Rafael Rivera

Adding Acrylic Blur to your Windows 10 (Redstone 4) desktop apps

(revised )

Back in July 2015, I provided a code sample for turning on what, at the time, I called "Aero Glass" for Windows 10 desktop apps. (Since then, its name was revealed to be Acrylic.) This code was circulated to the far corners of the Internet and even made it into a shipping product at a very large company.

That's pretty cool.

But the underlying undocumented API has now changed and the sample code I provided early no longer functions correctly on late Redstone 4 builds.

Let's talk about what changed.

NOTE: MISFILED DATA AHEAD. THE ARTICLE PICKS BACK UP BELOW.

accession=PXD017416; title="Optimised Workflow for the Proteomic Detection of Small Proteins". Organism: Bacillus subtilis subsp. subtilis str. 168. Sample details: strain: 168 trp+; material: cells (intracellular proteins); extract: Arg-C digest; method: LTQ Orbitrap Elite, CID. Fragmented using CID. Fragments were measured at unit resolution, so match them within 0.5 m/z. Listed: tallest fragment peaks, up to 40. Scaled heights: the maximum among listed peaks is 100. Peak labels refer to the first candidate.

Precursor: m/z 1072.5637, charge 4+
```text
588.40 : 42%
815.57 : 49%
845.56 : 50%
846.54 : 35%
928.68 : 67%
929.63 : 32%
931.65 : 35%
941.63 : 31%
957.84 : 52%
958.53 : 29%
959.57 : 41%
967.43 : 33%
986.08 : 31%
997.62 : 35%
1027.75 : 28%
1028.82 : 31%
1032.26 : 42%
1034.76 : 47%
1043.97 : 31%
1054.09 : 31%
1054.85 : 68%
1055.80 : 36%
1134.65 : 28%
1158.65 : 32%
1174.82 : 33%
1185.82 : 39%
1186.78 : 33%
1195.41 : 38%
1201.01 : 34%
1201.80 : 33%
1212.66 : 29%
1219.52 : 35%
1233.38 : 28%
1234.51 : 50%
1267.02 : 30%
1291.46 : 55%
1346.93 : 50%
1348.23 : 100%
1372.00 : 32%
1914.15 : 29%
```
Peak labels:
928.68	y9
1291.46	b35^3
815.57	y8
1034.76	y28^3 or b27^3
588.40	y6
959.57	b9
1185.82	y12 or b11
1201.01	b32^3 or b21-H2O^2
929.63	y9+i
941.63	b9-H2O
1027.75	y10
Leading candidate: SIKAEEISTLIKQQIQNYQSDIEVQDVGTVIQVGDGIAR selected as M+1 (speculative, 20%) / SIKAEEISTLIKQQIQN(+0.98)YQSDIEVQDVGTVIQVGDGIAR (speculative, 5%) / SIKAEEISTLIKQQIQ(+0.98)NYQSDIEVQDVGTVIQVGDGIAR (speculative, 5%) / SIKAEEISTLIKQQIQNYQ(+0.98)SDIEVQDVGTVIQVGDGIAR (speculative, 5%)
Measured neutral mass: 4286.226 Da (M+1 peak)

First, the AccentState enumeration changed, gaining a new constant specifically designed for Acrylic Blur use.

Second, the Accent Policy GradientColor member is now expected to be non-zero. Despite its unfortunate name (pulled straight from Windows symbols), this member controls the Acrylic tint/overlay and must be set to an RGBA value stored in little-endian word order (ABGR).

With some minor tweaks to the original sample, Acrylic is back. You can find an updated sample app on GitHub.


Reminder: This API is not supported and can change at any time.

(02/02/2018: Thanks @StartIsBack for hitting me over the head and clarifying a revision of this post that initially discussed a two-word GradientColor.)